The BRN’s second concern centered on what in the past the party has referred to as “international values and norms” – specifically the need to involve the international community in a mediatory or observer role at future talks. Any mediatory mechanism such as an international contact group or observer team would, as Kauthar put it, need to be “impartial, credible, authoritative and free of conflicts of interests.”
Running up hard against Bangkok’s long-standing insistence that the conflict remains a purely domestic issue, the demand for the involvement of an international entity beyond the role of Malaysia – which clearly cannot be impartial – constitutes a significant sticking-point.
The rebel spokesmen’s third point constituted a leitmotif running throughout the hour-long interview: that to resort to “force and coercion” would be counter-productive and that “mutual respect” was a pre-condition to progress.
This recurrent theme appeared to imply growing unhappiness over how Kuala Lumpur and Bangkok have interpreted Kuala Lumpur’s “facilitation” role to date, and real concern that under Malaysia’s new hard-knuckled facilitator further pressure, now targeted directly on the BRN, may be looming.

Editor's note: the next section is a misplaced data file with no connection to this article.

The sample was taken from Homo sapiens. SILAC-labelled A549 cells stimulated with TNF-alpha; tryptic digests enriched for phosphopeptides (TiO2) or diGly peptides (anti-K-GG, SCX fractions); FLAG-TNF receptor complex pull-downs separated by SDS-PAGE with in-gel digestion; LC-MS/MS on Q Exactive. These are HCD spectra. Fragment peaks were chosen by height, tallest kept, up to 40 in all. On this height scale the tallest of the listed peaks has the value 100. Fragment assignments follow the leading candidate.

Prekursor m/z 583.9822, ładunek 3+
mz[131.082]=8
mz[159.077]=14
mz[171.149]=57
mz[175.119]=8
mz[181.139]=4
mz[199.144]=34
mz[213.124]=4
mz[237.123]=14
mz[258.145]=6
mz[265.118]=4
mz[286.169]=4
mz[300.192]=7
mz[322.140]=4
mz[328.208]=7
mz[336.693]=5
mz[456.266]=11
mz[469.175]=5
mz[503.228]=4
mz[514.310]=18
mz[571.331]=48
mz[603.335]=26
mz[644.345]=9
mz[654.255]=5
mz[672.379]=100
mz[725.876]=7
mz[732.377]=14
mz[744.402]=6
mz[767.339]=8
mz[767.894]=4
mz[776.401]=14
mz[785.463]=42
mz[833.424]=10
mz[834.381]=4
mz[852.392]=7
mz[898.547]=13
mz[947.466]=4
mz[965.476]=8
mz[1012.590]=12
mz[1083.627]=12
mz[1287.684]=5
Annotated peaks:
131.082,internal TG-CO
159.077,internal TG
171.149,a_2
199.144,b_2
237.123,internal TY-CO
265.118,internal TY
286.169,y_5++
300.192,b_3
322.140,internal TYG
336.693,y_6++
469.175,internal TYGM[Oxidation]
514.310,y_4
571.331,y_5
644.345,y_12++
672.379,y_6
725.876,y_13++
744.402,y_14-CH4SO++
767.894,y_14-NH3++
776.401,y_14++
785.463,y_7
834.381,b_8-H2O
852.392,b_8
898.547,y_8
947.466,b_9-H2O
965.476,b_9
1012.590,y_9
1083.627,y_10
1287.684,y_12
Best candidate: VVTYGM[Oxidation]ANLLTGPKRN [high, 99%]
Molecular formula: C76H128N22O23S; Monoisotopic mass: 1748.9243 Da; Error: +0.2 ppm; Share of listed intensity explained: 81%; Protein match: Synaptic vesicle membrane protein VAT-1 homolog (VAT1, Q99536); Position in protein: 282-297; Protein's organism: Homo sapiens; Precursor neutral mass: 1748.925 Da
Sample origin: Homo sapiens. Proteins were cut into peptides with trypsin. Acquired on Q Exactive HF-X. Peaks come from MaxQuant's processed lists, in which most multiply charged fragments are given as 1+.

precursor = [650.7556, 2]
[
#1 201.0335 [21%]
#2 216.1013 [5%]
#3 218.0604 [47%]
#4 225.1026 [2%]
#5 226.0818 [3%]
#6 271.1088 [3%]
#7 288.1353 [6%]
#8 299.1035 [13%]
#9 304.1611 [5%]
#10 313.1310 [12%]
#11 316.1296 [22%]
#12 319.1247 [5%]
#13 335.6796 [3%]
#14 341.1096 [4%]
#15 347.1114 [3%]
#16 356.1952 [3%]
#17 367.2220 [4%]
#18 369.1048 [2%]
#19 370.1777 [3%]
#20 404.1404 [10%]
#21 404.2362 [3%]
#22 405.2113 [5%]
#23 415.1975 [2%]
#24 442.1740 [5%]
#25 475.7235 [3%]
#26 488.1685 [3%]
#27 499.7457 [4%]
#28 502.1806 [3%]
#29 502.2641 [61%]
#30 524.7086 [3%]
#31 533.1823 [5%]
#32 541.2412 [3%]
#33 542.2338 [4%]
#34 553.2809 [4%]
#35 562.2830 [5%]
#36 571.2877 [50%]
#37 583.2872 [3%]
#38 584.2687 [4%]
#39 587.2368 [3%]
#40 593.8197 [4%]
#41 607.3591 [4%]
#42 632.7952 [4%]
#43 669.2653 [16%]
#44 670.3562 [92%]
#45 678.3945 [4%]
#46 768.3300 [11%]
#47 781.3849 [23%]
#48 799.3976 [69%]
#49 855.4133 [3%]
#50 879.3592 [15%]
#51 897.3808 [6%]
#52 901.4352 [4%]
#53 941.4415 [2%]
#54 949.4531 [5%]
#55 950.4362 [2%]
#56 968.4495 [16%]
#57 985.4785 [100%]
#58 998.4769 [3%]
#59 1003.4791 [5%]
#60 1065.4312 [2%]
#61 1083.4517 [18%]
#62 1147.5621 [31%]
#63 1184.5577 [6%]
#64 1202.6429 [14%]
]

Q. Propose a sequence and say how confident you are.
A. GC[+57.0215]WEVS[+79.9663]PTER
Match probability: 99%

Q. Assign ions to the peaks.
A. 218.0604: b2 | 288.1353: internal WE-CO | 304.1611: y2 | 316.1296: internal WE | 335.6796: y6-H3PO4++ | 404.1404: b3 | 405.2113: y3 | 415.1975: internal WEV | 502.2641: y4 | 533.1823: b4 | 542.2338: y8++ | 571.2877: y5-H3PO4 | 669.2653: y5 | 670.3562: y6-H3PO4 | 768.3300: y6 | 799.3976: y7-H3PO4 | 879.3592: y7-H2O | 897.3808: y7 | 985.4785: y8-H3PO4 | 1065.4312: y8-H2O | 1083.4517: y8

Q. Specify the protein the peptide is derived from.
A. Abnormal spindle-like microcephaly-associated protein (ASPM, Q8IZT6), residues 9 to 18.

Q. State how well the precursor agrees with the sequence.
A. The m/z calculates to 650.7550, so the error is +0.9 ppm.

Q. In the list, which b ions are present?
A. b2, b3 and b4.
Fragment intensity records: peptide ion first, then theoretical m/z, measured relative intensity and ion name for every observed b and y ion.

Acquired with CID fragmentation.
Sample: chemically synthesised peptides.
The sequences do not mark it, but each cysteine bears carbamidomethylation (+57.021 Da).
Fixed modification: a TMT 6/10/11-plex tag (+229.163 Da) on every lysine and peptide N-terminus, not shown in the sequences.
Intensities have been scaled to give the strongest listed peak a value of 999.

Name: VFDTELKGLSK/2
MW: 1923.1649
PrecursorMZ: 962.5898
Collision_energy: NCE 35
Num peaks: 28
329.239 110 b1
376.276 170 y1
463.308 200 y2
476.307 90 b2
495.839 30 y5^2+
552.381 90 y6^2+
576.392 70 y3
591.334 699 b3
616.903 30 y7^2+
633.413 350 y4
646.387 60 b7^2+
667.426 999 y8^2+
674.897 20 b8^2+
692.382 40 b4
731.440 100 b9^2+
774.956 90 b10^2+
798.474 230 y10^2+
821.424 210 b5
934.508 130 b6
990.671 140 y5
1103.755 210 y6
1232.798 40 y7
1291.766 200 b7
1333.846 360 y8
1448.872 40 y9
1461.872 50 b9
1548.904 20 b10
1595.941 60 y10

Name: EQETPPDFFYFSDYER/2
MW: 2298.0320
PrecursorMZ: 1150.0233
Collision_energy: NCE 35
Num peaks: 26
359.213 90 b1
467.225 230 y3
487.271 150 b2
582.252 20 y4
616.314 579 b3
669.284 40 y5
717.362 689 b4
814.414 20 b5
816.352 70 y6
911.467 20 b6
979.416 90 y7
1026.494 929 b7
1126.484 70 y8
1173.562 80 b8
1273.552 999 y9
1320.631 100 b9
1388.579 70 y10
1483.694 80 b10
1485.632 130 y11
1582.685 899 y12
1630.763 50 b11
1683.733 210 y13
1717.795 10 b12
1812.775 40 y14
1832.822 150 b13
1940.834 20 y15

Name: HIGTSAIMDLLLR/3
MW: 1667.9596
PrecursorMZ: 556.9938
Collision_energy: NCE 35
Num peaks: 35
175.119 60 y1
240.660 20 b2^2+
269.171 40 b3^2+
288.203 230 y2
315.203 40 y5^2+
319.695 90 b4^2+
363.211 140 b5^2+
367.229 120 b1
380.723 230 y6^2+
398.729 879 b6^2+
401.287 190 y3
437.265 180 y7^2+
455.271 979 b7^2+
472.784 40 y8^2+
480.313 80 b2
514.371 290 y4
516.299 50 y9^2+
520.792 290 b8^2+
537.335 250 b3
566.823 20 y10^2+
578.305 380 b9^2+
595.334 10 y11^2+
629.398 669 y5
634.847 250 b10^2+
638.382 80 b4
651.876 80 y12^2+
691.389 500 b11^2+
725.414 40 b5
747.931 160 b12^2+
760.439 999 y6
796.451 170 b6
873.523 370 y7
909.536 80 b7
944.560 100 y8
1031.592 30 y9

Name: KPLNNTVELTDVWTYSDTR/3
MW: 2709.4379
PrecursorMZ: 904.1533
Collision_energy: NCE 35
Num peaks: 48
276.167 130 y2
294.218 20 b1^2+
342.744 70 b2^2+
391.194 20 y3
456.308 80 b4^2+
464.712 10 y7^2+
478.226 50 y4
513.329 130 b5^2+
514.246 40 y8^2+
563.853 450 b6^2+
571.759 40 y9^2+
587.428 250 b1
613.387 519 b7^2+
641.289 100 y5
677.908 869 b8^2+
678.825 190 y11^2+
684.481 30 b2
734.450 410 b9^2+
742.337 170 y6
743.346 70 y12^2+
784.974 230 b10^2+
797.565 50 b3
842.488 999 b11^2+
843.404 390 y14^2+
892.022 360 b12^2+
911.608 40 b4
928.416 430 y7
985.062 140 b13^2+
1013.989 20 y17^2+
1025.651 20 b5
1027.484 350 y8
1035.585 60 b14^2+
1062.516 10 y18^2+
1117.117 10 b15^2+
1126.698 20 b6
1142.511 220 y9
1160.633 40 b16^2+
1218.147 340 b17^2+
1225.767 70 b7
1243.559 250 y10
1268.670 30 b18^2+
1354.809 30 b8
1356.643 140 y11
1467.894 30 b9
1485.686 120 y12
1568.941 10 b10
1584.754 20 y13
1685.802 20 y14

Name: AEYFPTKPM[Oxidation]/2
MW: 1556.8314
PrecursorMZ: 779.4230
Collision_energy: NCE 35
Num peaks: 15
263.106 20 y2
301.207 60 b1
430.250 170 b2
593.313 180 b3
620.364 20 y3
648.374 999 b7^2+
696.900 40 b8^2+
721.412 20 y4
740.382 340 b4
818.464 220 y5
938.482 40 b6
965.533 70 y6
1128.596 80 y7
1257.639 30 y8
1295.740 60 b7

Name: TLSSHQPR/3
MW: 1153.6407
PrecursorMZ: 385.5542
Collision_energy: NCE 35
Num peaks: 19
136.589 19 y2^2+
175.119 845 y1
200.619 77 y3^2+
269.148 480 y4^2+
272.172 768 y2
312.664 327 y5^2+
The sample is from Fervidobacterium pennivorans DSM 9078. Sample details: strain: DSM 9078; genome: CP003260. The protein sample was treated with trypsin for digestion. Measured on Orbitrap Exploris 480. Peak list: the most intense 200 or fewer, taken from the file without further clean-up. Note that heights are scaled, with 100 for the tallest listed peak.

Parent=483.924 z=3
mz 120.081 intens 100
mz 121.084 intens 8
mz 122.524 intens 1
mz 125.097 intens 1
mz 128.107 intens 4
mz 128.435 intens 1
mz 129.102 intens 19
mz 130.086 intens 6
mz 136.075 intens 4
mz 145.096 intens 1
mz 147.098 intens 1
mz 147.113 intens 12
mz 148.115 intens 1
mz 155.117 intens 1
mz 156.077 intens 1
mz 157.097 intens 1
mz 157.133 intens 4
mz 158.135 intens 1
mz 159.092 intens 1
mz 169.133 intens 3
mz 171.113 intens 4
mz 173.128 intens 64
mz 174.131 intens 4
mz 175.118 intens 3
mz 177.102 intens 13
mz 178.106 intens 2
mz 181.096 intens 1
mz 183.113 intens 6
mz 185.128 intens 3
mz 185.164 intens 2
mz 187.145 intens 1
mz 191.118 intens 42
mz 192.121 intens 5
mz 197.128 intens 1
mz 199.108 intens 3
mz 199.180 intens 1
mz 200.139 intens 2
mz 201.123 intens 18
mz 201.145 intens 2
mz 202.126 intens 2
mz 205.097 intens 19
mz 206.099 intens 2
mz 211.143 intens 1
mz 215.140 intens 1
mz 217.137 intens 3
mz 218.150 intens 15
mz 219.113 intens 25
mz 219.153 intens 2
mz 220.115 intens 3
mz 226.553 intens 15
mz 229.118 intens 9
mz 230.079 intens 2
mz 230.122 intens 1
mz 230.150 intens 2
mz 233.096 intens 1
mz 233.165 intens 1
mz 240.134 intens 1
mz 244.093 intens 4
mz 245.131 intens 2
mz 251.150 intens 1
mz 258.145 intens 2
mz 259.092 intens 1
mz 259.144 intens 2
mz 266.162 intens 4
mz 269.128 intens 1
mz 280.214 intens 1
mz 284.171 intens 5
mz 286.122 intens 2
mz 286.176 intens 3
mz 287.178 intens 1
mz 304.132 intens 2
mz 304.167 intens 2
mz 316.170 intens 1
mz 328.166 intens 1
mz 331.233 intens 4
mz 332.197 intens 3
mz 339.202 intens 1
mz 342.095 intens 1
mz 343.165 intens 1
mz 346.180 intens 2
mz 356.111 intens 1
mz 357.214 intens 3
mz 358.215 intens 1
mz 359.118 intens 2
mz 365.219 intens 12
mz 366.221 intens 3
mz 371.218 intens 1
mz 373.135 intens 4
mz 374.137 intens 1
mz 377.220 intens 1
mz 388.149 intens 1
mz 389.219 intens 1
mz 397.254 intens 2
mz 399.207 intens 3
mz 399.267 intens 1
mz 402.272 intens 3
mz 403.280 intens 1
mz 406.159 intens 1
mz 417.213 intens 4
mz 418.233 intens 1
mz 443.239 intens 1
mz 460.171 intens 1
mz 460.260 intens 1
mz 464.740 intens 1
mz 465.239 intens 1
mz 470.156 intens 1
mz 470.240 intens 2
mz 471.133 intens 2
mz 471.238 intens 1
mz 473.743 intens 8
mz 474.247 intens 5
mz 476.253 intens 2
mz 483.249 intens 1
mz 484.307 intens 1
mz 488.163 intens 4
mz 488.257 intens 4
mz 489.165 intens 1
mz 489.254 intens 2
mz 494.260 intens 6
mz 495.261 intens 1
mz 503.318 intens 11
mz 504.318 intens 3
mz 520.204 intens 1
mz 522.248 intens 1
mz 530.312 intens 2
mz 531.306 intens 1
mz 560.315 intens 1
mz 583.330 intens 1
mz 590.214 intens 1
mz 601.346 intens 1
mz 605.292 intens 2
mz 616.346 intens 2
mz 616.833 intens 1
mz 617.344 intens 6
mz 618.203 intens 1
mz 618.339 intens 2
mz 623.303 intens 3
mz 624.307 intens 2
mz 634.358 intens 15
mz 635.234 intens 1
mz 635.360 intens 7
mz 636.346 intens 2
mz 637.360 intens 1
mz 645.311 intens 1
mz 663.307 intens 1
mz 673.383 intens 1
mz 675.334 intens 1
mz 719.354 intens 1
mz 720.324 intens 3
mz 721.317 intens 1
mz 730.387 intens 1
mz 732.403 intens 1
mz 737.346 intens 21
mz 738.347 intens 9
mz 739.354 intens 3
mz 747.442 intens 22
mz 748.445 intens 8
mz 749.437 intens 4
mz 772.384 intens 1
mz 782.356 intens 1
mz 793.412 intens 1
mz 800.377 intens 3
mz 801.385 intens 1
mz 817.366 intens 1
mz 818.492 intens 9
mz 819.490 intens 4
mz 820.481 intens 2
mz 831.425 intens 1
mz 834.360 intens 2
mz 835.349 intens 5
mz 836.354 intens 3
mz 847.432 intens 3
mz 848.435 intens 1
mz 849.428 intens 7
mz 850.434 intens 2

“We have not refused meetings with the Malaysian facilitator,” said Kauthar. “But on what basis are these talks being held? The basis we desire is that the facilitator should listen to and take into consideration BRN’s position.
“We have a clear concept for negotiations which needs to be understood both by the Malaysian facilitator and the Thai government as the other party to the conflict,” he added.
How far, if at all, the BRN’s roadmap for peace gains a hearing, let alone traction, in Bangkok later this week remains an open question at best. Significant declines in rebel attacks over recent months hardly suggest that the party is urging its case from a position of military strength.
What does seem clear though is that attempts to strong-arm the rebels into a process they have already rejected will likely back-fire painfully, fanning more rather than less violence in Thailand’s troubled south.